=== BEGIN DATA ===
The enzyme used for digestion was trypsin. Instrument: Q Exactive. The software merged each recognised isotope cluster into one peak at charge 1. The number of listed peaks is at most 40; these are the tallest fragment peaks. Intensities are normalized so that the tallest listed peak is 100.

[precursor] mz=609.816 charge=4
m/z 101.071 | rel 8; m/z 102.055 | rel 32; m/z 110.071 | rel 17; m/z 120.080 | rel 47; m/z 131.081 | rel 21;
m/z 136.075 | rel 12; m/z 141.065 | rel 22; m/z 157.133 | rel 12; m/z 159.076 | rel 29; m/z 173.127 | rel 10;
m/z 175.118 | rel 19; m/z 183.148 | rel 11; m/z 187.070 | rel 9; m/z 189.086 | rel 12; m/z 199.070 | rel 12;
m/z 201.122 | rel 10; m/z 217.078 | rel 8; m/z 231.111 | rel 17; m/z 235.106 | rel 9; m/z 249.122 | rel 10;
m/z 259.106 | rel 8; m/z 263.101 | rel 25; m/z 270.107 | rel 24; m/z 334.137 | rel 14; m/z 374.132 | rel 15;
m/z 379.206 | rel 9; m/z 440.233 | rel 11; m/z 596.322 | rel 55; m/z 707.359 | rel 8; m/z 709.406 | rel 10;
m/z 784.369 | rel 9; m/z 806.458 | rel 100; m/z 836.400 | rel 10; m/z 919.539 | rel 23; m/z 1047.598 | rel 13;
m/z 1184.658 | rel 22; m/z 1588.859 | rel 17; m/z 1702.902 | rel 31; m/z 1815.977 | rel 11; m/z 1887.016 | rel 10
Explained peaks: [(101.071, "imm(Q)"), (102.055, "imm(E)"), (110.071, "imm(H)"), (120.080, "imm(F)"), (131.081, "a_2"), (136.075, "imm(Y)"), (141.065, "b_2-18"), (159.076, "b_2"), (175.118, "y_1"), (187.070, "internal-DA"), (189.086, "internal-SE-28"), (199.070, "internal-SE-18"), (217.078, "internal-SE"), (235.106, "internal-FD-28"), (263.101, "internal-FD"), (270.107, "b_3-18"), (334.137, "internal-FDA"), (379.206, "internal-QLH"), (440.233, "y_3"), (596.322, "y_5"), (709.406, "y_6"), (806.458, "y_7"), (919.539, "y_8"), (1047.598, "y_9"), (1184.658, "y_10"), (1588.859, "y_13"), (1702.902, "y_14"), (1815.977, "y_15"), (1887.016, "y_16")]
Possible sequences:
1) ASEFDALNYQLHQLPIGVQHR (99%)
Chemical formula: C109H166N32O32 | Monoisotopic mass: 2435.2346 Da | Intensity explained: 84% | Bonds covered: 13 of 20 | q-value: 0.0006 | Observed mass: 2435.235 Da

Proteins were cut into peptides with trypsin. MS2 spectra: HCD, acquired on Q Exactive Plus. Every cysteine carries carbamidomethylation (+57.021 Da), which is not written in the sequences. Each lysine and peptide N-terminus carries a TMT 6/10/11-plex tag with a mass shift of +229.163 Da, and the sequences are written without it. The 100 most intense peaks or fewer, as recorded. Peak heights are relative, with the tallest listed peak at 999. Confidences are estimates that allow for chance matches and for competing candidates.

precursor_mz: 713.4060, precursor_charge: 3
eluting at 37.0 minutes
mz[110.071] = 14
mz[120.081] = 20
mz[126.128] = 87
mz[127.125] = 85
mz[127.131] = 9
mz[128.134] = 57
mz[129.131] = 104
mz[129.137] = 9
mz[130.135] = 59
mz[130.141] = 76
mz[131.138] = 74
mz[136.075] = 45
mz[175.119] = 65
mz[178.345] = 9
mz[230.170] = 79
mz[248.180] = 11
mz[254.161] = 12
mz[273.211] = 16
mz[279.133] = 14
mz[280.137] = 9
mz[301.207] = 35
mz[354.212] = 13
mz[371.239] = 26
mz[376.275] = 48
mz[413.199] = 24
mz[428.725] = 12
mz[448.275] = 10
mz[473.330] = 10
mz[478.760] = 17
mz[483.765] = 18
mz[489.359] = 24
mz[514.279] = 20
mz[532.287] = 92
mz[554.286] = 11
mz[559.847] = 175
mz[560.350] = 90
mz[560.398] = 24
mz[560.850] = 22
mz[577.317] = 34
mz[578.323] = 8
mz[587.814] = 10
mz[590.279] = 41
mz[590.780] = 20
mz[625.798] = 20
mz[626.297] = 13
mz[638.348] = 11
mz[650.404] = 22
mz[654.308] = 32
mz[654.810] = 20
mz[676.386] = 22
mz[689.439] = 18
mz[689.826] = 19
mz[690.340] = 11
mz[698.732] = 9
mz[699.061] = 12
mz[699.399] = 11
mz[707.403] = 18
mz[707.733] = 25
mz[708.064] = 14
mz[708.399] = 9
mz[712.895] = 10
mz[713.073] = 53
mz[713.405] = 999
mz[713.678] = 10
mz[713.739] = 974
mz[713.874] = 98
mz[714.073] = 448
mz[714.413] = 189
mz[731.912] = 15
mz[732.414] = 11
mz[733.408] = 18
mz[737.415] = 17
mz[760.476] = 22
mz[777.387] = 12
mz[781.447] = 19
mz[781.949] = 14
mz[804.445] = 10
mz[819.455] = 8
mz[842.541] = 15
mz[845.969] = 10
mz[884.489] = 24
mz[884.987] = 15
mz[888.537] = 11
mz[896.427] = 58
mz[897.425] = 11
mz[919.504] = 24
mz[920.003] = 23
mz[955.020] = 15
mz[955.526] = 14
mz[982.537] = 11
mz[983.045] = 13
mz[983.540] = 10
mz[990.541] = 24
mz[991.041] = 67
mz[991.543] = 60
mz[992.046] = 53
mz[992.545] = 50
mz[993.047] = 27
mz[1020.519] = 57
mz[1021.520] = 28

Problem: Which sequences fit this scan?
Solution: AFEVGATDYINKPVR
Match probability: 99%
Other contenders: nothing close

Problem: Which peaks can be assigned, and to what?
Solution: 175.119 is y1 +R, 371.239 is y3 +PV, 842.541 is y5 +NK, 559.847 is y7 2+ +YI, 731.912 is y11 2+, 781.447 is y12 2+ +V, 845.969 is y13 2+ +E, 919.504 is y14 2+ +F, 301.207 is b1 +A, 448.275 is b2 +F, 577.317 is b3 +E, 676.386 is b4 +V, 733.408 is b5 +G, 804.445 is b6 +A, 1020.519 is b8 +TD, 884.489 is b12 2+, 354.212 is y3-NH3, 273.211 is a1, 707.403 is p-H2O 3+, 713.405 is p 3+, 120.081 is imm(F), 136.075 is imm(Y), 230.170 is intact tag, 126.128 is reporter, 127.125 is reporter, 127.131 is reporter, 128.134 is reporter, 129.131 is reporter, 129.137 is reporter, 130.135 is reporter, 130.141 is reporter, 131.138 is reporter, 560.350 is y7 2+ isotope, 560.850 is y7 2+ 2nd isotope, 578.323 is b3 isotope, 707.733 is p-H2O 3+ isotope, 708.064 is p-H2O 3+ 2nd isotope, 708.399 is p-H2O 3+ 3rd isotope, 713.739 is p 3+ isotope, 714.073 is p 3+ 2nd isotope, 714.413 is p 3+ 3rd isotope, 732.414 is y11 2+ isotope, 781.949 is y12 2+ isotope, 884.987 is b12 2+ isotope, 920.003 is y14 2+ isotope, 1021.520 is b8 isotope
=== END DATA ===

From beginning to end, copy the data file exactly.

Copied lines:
The enzyme used for digestion was trypsin. Instrument: Q Exactive. The software merged each recognised isotope cluster into one peak at charge 1. The number of listed peaks is at most 40; these are the tallest fragment peaks. Intensities are normalized so that the tallest listed peak is 100.

[precursor] mz=609.816 charge=4
m/z 101.071 | rel 8; m/z 102.055 | rel 32; m/z 110.071 | rel 17; m/z 120.080 | rel 47; m/z 131.081 | rel 21;
m/z 136.075 | rel 12; m/z 141.065 | rel 22; m/z 157.133 | rel 12; m/z 159.076 | rel 29; m/z 173.127 | rel 10;
m/z 175.118 | rel 19; m/z 183.148 | rel 11; m/z 187.070 | rel 9; m/z 189.086 | rel 12; m/z 199.070 | rel 12;
m/z 201.122 | rel 10; m/z 217.078 | rel 8; m/z 231.111 | rel 17; m/z 235.106 | rel 9; m/z 249.122 | rel 10;
m/z 259.106 | rel 8; m/z 263.101 | rel 25; m/z 270.107 | rel 24; m/z 334.137 | rel 14; m/z 374.132 | rel 15;
m/z 379.206 | rel 9; m/z 440.233 | rel 11; m/z 596.322 | rel 55; m/z 707.359 | rel 8; m/z 709.406 | rel 10;
m/z 784.369 | rel 9; m/z 806.458 | rel 100; m/z 836.400 | rel 10; m/z 919.539 | rel 23; m/z 1047.598 | rel 13;
m/z 1184.658 | rel 22; m/z 1588.859 | rel 17; m/z 1702.902 | rel 31; m/z 1815.977 | rel 11; m/z 1887.016 | rel 10
Explained peaks: [(101.071, "imm(Q)"), (102.055, "imm(E)"), (110.071, "imm(H)"), (120.080, "imm(F)"), (131.081, "a_2"), (136.075, "imm(Y)"), (141.065, "b_2-18"), (159.076, "b_2"), (175.118, "y_1"), (187.070, "internal-DA"), (189.086, "internal-SE-28"), (199.070, "internal-SE-18"), (217.078, "internal-SE"), (235.106, "internal-FD-28"), (263.101, "internal-FD"), (270.107, "b_3-18"), (334.137, "internal-FDA"), (379.206, "internal-QLH"), (440.233, "y_3"), (596.322, "y_5"), (709.406, "y_6"), (806.458, "y_7"), (919.539, "y_8"), (1047.598, "y_9"), (1184.658, "y_10"), (1588.859, "y_13"), (1702.902, "y_14"), (1815.977, "y_15"), (1887.016, "y_16")]
Possible sequences:
1) ASEFDALNYQLHQLPIGVQHR (99%)
Chemical formula: C109H166N32O32 | Monoisotopic mass: 2435.2346 Da | Intensity explained: 84% | Bonds covered: 13 of 20 | q-value: 0.0006 | Observed mass: 2435.235 Da

Proteins were cut into peptides with trypsin. MS2 spectra: HCD, acquired on Q Exactive Plus. Every cysteine carries carbamidomethylation (+57.021 Da), which is not written in the sequences. Each lysine and peptide N-terminus carries a TMT 6/10/11-plex tag with a mass shift of +229.163 Da, and the sequences are written without it. The 100 most intense peaks or fewer, as recorded. Peak heights are relative, with the tallest listed peak at 999. Confidences are estimates that allow for chance matches and for competing candidates.

precursor_mz: 713.4060, precursor_charge: 3
eluting at 37.0 minutes
mz[110.071] = 14
mz[120.081] = 20
mz[126.128] = 87
mz[127.125] = 85
mz[127.131] = 9
mz[128.134] = 57
mz[129.131] = 104
mz[129.137] = 9
mz[130.135] = 59
mz[130.141] = 76
mz[131.138] = 74
mz[136.075] = 45
mz[175.119] = 65
mz[178.345] = 9
mz[230.170] = 79
mz[248.180] = 11
mz[254.161] = 12
mz[273.211] = 16
mz[279.133] = 14
mz[280.137] = 9
mz[301.207] = 35
mz[354.212] = 13
mz[371.239] = 26
mz[376.275] = 48
mz[413.199] = 24
mz[428.725] = 12
mz[448.275] = 10
mz[473.330] = 10
mz[478.760] = 17
mz[483.765] = 18
mz[489.359] = 24
mz[514.279] = 20
mz[532.287] = 92
mz[554.286] = 11
mz[559.847] = 175
mz[560.350] = 90
mz[560.398] = 24
mz[560.850] = 22
mz[577.317] = 34
mz[578.323] = 8
mz[587.814] = 10
mz[590.279] = 41
mz[590.780] = 20
mz[625.798] = 20
mz[626.297] = 13
mz[638.348] = 11
mz[650.404] = 22
mz[654.308] = 32
mz[654.810] = 20
mz[676.386] = 22
mz[689.439] = 18
mz[689.826] = 19
mz[690.340] = 11
mz[698.732] = 9
mz[699.061] = 12
mz[699.399] = 11
mz[707.403] = 18
mz[707.733] = 25
mz[708.064] = 14
mz[708.399] = 9
mz[712.895] = 10
mz[713.073] = 53
mz[713.405] = 999
mz[713.678] = 10
mz[713.739] = 974
mz[713.874] = 98
mz[714.073] = 448
mz[714.413] = 189
mz[731.912] = 15
mz[732.414] = 11
mz[733.408] = 18
mz[737.415] = 17
mz[760.476] = 22
mz[777.387] = 12
mz[781.447] = 19
mz[781.949] = 14
mz[804.445] = 10
mz[819.455] = 8
mz[842.541] = 15
mz[845.969] = 10
mz[884.489] = 24
mz[884.987] = 15
mz[888.537] = 11
mz[896.427] = 58
mz[897.425] = 11
mz[919.504] = 24
mz[920.003] = 23
mz[955.020] = 15
mz[955.526] = 14
mz[982.537] = 11
mz[983.045] = 13
mz[983.540] = 10
mz[990.541] = 24
mz[991.041] = 67
mz[991.543] = 60
mz[992.046] = 53
mz[992.545] = 50
mz[993.047] = 27
mz[1020.519] = 57
mz[1021.520] = 28

Problem: Which sequences fit this scan?
Solution: AFEVGATDYINKPVR
Match probability: 99%
Other contenders: nothing close

Problem: Which peaks can be assigned, and to what?
Solution: 175.119 is y1 +R, 371.239 is y3 +PV, 842.541 is y5 +NK, 559.847 is y7 2+ +YI, 731.912 is y11 2+, 781.447 is y12 2+ +V, 845.969 is y13 2+ +E, 919.504 is y14 2+ +F, 301.207 is b1 +A, 448.275 is b2 +F, 577.317 is b3 +E, 676.386 is b4 +V, 733.408 is b5 +G, 804.445 is b6 +A, 1020.519 is b8 +TD, 884.489 is b12 2+, 354.212 is y3-NH3, 273.211 is a1, 707.403 is p-H2O 3+, 713.405 is p 3+, 120.081 is imm(F), 136.075 is imm(Y), 230.170 is intact tag, 126.128 is reporter, 127.125 is reporter, 127.131 is reporter, 128.134 is reporter, 129.131 is reporter, 129.137 is reporter, 130.135 is reporter, 130.141 is reporter, 131.138 is reporter, 560.350 is y7 2+ isotope, 560.850 is y7 2+ 2nd isotope, 578.323 is b3 isotope, 707.733 is p-H2O 3+ isotope, 708.064 is p-H2O 3+ 2nd isotope, 708.399 is p-H2O 3+ 3rd isotope, 713.739 is p 3+ isotope, 714.073 is p 3+ 2nd isotope, 714.413 is p 3+ 3rd isotope, 732.414 is y11 2+ isotope, 781.949 is y12 2+ isotope, 884.987 is b12 2+ isotope, 920.003 is y14 2+ isotope, 1021.520 is b8 isotope